Lt. Gen. Stephen Townsend, the commander of who currently commands Combined Joint Task Force – Operation Inherent Resolve and the XVIII Airborne Corps, said the campaign is now expected to expand into the Euphrates River Valley after Iraqi forces retook Mosul. The general acknowledged that a continued US military force presence in the region could include the use of temporary facilities set up on an ad hoc basis, such as those proposed by the administration, but would mostly draw upon existing bases. Little by little, the bird is making a nest in Syria.
Prime Minister Haider al-Abadi is in talks with the Trump administration to keep American troops in Iraq after the fight against the IS in the country is concluded. The parties appear to agree that a longer-term presence of American troops is needed. The US military has about 7,000 troops in Iraq.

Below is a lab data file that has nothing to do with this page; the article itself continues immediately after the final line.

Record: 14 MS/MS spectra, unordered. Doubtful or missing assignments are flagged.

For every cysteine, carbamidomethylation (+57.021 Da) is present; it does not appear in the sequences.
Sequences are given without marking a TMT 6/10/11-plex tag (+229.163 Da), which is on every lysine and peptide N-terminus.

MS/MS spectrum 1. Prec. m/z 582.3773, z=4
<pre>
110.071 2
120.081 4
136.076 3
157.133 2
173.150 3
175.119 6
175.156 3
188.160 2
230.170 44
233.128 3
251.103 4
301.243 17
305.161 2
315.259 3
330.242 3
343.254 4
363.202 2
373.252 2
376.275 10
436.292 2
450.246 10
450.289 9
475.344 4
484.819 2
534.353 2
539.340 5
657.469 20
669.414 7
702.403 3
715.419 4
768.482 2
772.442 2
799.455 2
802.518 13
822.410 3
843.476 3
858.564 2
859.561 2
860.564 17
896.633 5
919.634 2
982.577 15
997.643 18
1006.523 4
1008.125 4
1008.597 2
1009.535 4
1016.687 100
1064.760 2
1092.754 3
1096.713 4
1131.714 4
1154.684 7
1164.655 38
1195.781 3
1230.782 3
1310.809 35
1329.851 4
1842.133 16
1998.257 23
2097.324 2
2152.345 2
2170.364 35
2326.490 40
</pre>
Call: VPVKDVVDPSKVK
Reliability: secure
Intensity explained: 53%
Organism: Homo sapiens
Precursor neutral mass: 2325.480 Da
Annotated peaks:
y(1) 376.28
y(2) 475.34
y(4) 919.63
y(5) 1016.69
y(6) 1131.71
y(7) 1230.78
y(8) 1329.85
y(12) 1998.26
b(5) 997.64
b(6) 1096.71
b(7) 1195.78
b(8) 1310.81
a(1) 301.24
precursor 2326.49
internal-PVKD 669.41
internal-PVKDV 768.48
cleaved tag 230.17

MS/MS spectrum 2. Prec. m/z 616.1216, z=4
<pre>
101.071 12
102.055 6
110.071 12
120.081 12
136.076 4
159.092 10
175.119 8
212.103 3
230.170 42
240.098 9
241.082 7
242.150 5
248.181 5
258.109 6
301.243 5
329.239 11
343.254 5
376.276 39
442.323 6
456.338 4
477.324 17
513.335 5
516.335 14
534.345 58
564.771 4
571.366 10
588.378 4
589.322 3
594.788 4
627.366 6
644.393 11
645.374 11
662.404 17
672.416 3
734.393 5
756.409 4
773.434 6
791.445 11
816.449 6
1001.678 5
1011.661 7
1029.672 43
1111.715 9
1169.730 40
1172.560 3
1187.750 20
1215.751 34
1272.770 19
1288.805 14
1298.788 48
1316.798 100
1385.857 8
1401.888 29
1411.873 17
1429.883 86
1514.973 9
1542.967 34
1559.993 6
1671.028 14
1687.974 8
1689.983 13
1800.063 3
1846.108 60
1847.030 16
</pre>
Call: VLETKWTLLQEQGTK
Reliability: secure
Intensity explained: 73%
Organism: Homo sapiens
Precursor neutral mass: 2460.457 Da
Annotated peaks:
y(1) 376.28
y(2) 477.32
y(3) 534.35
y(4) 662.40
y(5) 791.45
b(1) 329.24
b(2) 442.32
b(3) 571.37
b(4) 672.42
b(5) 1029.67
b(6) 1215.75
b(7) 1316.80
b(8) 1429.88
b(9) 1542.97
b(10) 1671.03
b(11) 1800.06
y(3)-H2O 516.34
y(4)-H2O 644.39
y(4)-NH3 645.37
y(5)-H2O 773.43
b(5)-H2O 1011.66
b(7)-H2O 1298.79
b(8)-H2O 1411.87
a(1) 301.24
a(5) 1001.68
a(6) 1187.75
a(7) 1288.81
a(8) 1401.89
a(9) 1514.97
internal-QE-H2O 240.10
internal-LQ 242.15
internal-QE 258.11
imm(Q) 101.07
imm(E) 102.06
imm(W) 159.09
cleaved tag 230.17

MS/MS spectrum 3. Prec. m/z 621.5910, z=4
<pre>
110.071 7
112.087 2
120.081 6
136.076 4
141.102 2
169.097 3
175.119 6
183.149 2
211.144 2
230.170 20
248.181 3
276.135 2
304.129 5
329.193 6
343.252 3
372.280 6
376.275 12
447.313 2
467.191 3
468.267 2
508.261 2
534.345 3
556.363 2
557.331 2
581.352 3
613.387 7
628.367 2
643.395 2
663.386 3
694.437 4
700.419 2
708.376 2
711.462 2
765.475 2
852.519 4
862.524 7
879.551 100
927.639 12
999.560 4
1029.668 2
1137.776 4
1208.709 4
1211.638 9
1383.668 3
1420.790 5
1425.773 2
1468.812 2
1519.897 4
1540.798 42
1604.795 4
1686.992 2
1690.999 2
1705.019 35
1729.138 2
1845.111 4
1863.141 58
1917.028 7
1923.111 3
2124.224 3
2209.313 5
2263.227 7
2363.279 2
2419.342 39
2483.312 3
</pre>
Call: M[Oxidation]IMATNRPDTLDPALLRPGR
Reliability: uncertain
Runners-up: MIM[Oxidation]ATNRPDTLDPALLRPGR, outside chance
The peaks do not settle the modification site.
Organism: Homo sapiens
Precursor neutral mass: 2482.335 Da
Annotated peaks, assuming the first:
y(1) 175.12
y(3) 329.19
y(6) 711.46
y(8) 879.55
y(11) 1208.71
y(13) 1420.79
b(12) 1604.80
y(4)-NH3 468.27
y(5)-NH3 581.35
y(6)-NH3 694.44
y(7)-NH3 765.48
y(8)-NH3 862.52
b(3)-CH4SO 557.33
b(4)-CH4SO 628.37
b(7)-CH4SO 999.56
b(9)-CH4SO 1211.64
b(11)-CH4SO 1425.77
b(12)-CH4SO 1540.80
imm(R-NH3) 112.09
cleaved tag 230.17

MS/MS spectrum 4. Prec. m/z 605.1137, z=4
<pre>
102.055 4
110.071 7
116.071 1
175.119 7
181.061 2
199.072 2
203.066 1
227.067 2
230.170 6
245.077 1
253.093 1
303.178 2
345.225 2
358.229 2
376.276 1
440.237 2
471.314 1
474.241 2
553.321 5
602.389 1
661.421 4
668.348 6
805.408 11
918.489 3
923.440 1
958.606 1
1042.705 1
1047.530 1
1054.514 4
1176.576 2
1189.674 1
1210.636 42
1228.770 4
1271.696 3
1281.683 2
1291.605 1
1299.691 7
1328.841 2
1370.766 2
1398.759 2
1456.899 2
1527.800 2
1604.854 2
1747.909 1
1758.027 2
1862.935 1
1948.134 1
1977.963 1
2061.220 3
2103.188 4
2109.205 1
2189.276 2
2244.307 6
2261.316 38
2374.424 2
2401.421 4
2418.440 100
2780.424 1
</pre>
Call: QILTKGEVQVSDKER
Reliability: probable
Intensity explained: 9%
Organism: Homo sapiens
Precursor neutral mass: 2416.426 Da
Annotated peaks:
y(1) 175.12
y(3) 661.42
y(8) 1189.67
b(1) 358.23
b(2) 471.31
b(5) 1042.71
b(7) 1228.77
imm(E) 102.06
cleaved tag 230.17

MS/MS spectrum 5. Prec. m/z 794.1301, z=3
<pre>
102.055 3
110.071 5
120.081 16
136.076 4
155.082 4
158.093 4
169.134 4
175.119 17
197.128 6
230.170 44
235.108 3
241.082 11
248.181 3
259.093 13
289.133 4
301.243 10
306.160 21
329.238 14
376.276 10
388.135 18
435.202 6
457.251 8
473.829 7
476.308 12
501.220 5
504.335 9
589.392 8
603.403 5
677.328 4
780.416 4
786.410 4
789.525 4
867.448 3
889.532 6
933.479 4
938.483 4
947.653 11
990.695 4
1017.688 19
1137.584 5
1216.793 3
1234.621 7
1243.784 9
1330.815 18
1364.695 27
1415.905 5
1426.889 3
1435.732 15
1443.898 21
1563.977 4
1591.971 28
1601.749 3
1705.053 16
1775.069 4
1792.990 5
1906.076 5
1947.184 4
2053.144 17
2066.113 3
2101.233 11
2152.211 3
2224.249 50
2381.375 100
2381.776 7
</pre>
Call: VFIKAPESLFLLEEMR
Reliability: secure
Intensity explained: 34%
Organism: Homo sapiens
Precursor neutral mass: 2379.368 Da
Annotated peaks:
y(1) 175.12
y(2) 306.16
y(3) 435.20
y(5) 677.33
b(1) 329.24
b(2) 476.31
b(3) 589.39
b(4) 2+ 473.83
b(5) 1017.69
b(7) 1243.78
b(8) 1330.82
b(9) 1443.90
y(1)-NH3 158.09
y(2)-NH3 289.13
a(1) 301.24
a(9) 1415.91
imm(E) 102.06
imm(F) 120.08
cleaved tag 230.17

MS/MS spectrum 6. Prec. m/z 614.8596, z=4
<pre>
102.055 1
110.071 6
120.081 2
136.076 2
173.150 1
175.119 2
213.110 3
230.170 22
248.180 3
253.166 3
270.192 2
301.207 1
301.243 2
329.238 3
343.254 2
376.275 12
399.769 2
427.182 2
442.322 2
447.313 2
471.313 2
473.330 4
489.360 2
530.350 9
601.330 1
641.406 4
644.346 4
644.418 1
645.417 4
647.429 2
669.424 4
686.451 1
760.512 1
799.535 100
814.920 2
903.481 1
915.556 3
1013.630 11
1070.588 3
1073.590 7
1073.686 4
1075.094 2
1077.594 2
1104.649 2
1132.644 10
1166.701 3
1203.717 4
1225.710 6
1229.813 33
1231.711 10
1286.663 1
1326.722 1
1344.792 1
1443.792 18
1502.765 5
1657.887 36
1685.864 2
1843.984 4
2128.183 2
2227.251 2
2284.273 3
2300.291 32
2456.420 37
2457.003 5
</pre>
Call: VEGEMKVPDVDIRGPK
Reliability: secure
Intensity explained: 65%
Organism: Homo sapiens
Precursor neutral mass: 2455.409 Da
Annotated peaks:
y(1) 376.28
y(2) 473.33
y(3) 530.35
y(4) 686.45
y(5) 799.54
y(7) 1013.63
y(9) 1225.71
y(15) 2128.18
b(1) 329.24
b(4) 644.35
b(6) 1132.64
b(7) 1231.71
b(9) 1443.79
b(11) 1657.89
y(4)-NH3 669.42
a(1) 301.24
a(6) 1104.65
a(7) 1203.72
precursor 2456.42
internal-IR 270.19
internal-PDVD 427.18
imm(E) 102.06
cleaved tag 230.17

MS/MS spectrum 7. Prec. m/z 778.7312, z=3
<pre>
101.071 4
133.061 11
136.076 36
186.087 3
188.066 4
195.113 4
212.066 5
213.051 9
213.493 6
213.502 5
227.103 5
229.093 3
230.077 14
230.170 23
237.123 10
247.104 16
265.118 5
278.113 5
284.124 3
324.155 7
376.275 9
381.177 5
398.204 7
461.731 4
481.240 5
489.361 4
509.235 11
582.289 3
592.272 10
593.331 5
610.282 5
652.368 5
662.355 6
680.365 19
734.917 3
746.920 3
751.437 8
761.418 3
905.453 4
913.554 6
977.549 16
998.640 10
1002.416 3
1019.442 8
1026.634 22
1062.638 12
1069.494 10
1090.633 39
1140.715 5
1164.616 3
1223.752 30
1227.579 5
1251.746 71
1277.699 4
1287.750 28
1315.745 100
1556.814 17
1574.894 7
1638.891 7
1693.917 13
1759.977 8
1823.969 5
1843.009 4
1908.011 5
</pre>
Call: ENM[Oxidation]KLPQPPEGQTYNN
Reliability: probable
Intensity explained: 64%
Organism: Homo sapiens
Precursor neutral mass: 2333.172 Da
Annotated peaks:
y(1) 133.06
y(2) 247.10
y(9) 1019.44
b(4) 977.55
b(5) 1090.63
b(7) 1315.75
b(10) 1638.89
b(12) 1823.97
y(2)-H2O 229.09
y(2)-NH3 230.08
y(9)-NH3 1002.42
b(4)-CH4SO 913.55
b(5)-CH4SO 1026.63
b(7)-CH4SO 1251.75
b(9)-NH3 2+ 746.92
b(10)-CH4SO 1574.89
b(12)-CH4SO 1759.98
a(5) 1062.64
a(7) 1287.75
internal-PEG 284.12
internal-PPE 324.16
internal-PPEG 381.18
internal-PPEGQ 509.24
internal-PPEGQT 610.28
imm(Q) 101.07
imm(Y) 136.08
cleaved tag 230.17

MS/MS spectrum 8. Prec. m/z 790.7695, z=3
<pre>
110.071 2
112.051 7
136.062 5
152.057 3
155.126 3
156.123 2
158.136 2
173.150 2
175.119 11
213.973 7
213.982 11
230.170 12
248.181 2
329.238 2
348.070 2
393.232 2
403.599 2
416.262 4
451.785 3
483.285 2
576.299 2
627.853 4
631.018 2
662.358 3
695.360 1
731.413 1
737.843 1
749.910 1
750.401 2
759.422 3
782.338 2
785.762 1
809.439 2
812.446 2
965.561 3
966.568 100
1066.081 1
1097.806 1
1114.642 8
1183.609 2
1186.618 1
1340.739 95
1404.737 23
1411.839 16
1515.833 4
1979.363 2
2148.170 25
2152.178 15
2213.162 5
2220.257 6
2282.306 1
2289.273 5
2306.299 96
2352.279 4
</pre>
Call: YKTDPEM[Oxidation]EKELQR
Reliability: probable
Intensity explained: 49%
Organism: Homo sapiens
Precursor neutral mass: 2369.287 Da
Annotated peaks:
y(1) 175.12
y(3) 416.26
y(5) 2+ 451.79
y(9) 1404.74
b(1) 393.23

As one can see, there are multiple signs that the United States is increasing war preparations in the region. One of the missions is to prepare for a possible conflict with Iran. Another is strengthening the bargaining position at the talks on de-escalation zones in Syria and the talks on crisis management in Geneva. Any scenario can ignite a spark to light a fire.
Russia and the US could put aside all the differences and launch bilateral confidential talks on Syria. An open, honest conversation protected from any leaks to media could help to prevent the worst form happening. Moscow could act as a mediator between the Astana group and the US-led coalition. The mutually agreed proposals could then be submitted to other pertinent actors for discussion and approval. But the refusal to return Russian diplomatic compounds shows the US is not ready for a dialogue. Looks like Washington prefers to balance on the brink of war in the region in an effort to boost its influence and make the situation unfold the way it wants.
Reprinted with permission from the Strategic Culture Foundation.